Back to blogging on location … In Idaho, there were only a couple of days for me to explore. Day one, I rushed to what appeared to be the most interesting attraction in the area — Craters Of The Moon — a national monument celebrating the other-worldly terrain created by lava flows a handful of millennia before. I was so intrigued. Purportedly, NASA has used this place as a site to test Mars rovers and the like. Travel tip: call ahead to see if it is open, before you drive a couple of hours. It wasn’t … the park ranger said the roads inside the park were closed by snow. But he invited me to hike on in, through the snow, to the nearest lava flow, which was covered with snow. Pass.

 

Craters Of The Moon

 

Another day, I drove to a trailhead up above the town of Pocatello, which included a driveby on the dirt road beside the women’s prison. Ha … I laughed about the signs warning me not to pick up any women walking alongside the road in that neck of the woods. I saw the saddest thing behind the barbed wire crowned fences. The basketball goal for the inmates looked like the cheapest pole and backboard available at some discount sporting goods store. I mean … a crappy, plastic goal is just cruel and unusual punishment in my books. I waved at what must have been two “trustees” who were hanging out by themselves behind one of the small storage buildings, with no one else in sight … hmmm …

My quest for coffeeshops in Pocatello began on day one, just after checking into the Hampton Inn. Ha … best name in town went to a drive-in called MocaTello … pity I don’t do drive-ins. From the hotel staff, I had a lead on a place called CoHo. So, my first free afternoon — a Sunday — I zipped on over by Idaho State University. But the shop was closed … and therefore forgotten.

I found 2.5 Starbucks locations, counting the pseudo-bux in the neighborhood grocery store. The other two were legit, but just okay. One lacked any comfortable chairs, and the other lacked any customers for people watching. Unimpressed. The Wi-Fi was better than most of the hotspots I find in Starbucks these days, for the record.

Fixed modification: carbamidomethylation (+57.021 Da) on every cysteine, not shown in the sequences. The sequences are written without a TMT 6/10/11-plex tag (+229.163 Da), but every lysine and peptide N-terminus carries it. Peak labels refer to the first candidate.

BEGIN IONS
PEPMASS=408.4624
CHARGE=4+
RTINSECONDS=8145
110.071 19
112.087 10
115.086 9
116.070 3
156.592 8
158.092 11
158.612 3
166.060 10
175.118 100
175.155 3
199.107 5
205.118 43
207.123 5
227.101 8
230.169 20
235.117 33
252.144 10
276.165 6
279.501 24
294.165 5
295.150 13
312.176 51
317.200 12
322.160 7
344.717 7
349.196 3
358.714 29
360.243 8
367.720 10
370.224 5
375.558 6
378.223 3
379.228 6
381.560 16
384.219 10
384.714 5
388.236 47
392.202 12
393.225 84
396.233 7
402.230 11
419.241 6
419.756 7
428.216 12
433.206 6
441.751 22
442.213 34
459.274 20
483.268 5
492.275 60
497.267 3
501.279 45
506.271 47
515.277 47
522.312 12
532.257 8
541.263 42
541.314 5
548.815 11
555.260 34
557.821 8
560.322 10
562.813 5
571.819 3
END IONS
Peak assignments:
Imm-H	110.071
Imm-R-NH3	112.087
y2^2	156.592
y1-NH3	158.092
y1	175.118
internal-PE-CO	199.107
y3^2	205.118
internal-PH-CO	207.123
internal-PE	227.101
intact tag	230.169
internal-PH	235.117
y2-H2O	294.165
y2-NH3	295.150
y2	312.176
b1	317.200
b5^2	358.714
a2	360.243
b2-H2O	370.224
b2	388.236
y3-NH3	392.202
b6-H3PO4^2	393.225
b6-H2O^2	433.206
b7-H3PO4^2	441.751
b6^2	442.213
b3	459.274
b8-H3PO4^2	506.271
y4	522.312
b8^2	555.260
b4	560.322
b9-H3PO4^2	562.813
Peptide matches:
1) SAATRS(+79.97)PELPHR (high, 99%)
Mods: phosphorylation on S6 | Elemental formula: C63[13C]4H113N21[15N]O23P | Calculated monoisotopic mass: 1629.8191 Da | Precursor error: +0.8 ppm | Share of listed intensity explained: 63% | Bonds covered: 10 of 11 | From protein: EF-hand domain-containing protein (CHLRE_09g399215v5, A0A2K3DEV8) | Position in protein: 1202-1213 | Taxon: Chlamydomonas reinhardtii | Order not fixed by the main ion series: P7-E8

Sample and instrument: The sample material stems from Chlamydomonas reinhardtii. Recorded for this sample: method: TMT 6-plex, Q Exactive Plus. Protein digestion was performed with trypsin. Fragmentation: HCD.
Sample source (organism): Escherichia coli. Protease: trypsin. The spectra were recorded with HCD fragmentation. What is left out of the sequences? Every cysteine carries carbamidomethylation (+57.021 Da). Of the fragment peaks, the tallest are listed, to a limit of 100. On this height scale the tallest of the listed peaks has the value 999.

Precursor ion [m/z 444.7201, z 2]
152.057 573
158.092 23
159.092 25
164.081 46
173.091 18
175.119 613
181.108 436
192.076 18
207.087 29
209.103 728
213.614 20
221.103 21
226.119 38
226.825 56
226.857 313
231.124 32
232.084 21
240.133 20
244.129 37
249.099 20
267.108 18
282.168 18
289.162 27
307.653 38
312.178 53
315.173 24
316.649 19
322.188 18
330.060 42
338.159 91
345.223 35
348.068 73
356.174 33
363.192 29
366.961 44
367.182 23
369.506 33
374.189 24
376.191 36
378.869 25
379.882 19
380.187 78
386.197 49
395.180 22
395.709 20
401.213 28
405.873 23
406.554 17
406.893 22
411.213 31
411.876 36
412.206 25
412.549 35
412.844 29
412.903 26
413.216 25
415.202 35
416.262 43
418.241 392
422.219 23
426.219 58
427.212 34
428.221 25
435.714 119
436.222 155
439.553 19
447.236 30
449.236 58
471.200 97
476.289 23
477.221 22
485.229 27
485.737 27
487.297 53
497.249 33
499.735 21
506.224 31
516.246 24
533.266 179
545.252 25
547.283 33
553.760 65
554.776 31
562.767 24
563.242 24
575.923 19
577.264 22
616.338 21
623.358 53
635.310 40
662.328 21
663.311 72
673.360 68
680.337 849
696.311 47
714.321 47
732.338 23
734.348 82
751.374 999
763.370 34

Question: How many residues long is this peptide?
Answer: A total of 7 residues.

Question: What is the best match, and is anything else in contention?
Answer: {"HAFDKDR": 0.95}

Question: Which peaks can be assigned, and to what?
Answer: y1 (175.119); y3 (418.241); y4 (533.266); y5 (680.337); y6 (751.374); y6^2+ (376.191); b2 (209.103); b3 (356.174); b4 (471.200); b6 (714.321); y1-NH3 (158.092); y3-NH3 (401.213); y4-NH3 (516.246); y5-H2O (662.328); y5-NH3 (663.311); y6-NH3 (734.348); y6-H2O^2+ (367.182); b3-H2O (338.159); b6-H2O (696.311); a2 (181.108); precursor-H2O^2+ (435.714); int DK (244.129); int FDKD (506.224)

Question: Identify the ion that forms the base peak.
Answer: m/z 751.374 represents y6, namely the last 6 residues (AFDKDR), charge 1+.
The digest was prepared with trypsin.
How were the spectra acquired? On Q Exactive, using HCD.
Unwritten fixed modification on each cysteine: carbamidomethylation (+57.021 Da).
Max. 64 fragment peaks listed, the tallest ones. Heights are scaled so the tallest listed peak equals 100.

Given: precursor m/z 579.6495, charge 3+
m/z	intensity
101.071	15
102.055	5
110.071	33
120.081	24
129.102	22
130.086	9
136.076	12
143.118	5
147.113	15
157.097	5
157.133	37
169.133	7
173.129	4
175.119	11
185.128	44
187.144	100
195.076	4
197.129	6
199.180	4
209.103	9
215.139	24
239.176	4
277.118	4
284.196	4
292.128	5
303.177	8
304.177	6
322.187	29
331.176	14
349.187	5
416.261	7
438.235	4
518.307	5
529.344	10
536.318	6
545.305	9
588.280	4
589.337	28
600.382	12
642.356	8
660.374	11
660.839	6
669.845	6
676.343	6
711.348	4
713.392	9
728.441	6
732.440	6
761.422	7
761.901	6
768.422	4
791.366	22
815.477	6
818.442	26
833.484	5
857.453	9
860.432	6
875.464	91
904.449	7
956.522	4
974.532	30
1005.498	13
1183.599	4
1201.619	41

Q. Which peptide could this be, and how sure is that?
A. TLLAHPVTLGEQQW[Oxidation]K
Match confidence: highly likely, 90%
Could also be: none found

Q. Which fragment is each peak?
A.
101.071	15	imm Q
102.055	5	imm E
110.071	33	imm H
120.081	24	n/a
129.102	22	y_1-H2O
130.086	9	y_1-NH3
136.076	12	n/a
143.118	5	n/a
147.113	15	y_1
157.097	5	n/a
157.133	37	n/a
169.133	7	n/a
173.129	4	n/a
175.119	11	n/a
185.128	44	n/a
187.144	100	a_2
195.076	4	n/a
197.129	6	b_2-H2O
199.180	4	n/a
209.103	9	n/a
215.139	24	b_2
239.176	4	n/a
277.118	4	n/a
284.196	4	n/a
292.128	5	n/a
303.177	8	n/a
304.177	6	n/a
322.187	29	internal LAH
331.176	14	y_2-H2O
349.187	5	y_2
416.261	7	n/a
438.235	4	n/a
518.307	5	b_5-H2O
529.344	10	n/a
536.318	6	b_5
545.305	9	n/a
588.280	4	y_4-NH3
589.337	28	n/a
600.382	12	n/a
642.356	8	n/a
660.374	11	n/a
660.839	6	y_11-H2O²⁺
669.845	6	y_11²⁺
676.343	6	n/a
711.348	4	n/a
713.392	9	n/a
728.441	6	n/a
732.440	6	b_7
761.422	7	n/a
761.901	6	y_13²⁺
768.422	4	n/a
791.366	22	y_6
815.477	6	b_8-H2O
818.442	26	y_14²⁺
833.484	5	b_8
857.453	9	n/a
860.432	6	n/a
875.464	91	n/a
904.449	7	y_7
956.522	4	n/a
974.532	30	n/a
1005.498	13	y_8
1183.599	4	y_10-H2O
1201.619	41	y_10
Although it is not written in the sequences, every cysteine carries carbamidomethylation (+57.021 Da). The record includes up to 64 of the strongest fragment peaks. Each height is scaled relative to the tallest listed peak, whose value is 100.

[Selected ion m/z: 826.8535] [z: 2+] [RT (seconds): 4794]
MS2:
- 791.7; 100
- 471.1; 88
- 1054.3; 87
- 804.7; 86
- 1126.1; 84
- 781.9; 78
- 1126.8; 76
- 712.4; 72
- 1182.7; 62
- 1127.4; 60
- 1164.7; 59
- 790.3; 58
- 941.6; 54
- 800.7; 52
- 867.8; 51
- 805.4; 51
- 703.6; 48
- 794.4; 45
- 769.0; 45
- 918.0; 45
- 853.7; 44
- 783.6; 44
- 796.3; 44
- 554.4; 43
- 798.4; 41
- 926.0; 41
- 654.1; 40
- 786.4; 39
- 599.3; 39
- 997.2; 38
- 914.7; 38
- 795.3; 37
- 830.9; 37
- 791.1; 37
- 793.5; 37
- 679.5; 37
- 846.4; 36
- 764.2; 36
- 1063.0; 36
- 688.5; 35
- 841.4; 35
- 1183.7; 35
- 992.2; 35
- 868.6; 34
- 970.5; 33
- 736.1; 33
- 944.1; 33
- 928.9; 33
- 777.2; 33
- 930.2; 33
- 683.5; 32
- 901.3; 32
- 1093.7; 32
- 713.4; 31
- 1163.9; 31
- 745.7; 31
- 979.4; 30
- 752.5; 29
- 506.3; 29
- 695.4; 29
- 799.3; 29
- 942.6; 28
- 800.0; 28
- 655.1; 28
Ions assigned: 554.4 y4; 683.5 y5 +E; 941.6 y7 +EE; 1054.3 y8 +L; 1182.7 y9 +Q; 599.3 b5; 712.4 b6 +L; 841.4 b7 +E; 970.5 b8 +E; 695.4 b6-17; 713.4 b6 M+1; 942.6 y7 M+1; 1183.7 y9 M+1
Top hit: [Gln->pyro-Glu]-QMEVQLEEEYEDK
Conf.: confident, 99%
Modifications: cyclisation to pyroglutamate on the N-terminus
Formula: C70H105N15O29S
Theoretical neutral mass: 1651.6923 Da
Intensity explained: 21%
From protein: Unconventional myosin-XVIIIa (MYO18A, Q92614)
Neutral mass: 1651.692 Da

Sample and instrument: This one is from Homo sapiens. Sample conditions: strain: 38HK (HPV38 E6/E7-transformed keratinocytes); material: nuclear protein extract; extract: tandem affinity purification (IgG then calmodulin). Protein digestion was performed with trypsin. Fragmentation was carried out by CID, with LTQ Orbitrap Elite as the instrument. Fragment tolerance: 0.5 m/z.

Then after several jaunts, I found a little place called College Market. Surely it was a coffee shop, since it had a few cars parked outside on a Saturday morning. Ha … there were a few parking spots available, however, they were reserved for “compact cars.” I assumed the Chevy Suburban wasn’t down to those standards, so it took a minute to find a place … But College Market, at 8th & Clark (yes as in the explorer) was worth it. They whipped up a frappuccino-like drink on one visit and a hot coffee on another. I liked both. AND … yes! … College Market had excellent Wi-Fi and easy chairs. A minor deduction on the score though. One point penalty because they close so darned early — six pings.

Another afternoon, the troops were turned loose early for the day, and a friend and I headed to what we hoped would be the definitive Idaho experience — The Idaho Potato Museum. Calling ahead, we were encouraged that the museum was supposed to be open until 7 p.m. (That didn’t sound right, but my co-pilot assured me …) Well, I am going to blame the person on the phone at the museum. In fact, the potato exhibits actually close at 5 p.m. Naturally, we pulled up beside the giant fiberglas potato (crowned with a dollop of fiberglas butter and/or fiberglas sour cream) at 4:55 p.m. It was not looking good. The doors were locked. So we peeked inside to try to catch a glimpse of potato greatness. Ha! There was a woman still inside, and eventually she saw us and opened the door. But she wouldn’t let us in. I mentioned that I am a journalist, but this didn’t matter. “No potato soup for you!” (The museum received no score on the PingWi-Fi meter, and the staff member received poor marks in media relations … I mean … how did she NOT know there are some very important, thought-leaders in the Ping blog’s 30 readers???

 

 

So … I have blogged several times about Idaho, but I still haven’t seen the Potato Museum in Blackfoot, Idaho. One can only wonder what treasures are inside. Are there lots of Irish artifacts? Are there Devo spud collars? Is there a special section dedicated to The B-52s and their new wave hit “Private Idaho?” Is hot potato just a game or a time honored ritual? We may never know.

Devo Spud Collars

By the way, PingWi-Fi blog and all was in Idaho for what I like to call “The Dirty Gig.” (Hard to say which is the “day-time job.”) This time the clean-up job consisted of a crew of technicians cleaning machines and computer controls at a food processing/packaging/shipping plant. My team was small, and we had little interaction with the crews of laborers who were there cleaning the walls of the facility. I did take time out, however, to point out a sign to the non-English-speaking workers I met. I explained to them that one particular machine — a giant, industrial-strength dough mixer — could be deadly. So of course, I added they should never clean any machine if it had power. (None were powered up … but safety first and all that …) To emphasize my point, I directed their attention toward the small warning sign, with one of those funny stick figures, who had ran afoul with the machinery. In my best broken Spanish, I told them … “Don’t let this happen to you. DO NOT do this dance with death!” Ha … can avoiding tragedy be humorous too? I digress …